ADD-ONS

Decorticate and decerebrate posturing

David Goldemund M.D.
Updated on 14/07/2024, published on 11/07/2024

Pathophysiology

  • decorticate and decerebrate posturing result from damage to the structures that control motor tone associated with the corticospinal tract
    • the brainstem is thus disconnected from inhibitory cortical and subcortical pathways
  • decorticate posturing – the lesion is rostral to the midbrain (e.g., cortex or internal capsule)
  • decerebrate posturing – the lesion is at or below the level of the midbrain/caudal diencephalon
  • patients with posturing are typically comatose and often have a poor prognosis; they are at risk for respiratory failure, cardiac arrhythmias, and cardiovascular collapse
    • decorticate posturing has a more favorable prognosis than decerebrate posturing
  • a progression from a decorticate to a decerebrate posture is associated with progressive destruction/compression of brain structures (→ rostrocaudal deterioration)
  • both types of posturing require immediate medical evaluation and intervention

Clinical Presentation

  • decorticate posturing
    • arms are flexed at the elbows and held inward and close to the body; the wrists and fingers are clenched and held tightly to the chest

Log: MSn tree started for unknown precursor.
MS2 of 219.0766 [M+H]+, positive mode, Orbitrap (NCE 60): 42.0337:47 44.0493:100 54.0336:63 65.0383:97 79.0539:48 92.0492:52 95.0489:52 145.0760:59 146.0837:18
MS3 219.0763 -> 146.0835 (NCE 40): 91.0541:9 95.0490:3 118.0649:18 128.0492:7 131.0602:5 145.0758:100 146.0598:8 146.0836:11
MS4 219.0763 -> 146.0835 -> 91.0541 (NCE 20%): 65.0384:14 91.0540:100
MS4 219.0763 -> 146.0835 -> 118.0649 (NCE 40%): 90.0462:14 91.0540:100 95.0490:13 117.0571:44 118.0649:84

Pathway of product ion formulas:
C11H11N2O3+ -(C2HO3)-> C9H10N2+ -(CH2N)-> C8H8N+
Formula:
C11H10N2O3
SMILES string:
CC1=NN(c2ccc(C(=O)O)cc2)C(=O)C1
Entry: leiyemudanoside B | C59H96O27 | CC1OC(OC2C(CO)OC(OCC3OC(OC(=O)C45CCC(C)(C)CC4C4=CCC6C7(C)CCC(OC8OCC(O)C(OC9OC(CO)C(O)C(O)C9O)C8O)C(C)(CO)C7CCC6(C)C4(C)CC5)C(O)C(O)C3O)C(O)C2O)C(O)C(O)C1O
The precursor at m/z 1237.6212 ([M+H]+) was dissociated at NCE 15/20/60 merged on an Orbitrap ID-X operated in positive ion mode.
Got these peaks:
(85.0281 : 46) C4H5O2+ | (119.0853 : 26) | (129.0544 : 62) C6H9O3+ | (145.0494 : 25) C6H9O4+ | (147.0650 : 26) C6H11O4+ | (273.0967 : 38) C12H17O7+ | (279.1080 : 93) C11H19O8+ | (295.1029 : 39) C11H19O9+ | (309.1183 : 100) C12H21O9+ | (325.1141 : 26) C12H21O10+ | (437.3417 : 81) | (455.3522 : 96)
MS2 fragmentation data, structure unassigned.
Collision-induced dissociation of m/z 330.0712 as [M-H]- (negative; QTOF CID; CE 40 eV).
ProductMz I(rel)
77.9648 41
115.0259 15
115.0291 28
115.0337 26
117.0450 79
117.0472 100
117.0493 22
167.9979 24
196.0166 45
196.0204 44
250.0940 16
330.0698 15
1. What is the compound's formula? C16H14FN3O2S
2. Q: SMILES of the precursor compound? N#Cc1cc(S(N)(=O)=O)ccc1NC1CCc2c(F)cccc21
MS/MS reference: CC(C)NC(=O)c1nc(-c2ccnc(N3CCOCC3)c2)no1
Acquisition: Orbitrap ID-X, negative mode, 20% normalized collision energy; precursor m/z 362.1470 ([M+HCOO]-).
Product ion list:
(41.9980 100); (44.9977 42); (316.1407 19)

• the legs and feet are usually extended and turned inward;  feet are at plantar flexion
  • decerebrate posturing
    • patients exhibit rigidity with arm and leg extension, wrist flexion, and foot plantar flexion
    • these signs can be intermittent, unilateral or bilateral and may involve the upper extremities only
  • mixed decerebrate rigidity (reverse decerebrate syndrome)
    • extensor posture in the upper limbs and a flaccid or flexed posture in one or both lower limbs
    • results from primary lesions in the pontine tegmentum, particularly affecting the vestibular nuclei and vestibulospinal tracts
    • prognosis is fatal (mortality 100%)
Decorticate and decerebrate posturing
Motor response Lesion location
Mortality
decorticate rigidity  cortico-subcortical level
~ 50%
decerebrate rigidity caudal diencephalon-upper brainstem ~ 85%
mixed decerebrate rigidity pons ~ 100%

Diagnostic evaluation

  • neurological examination and neuroimaging (CT or MRI) are used to identify the underlying cause (hematoma, contusion, brain edema with herniation, etc.)
    • non-contrast computed tomography (NCCT) – baseline imaging in the acute setting
    • magnetic resonance imaging (MRI) may better show cerebral edema or tumor progression; however, it is reserved for stable patients

Management

  • focused on the underlying cause
    • surgical intervention
    • medical management and supportive care
Send this to a friend
Hi,
you may find this topic useful:

Decorticate and decerebrate posturing
link: https://www.stroke-manual.com/decorticate-and-decerebrate-posturing/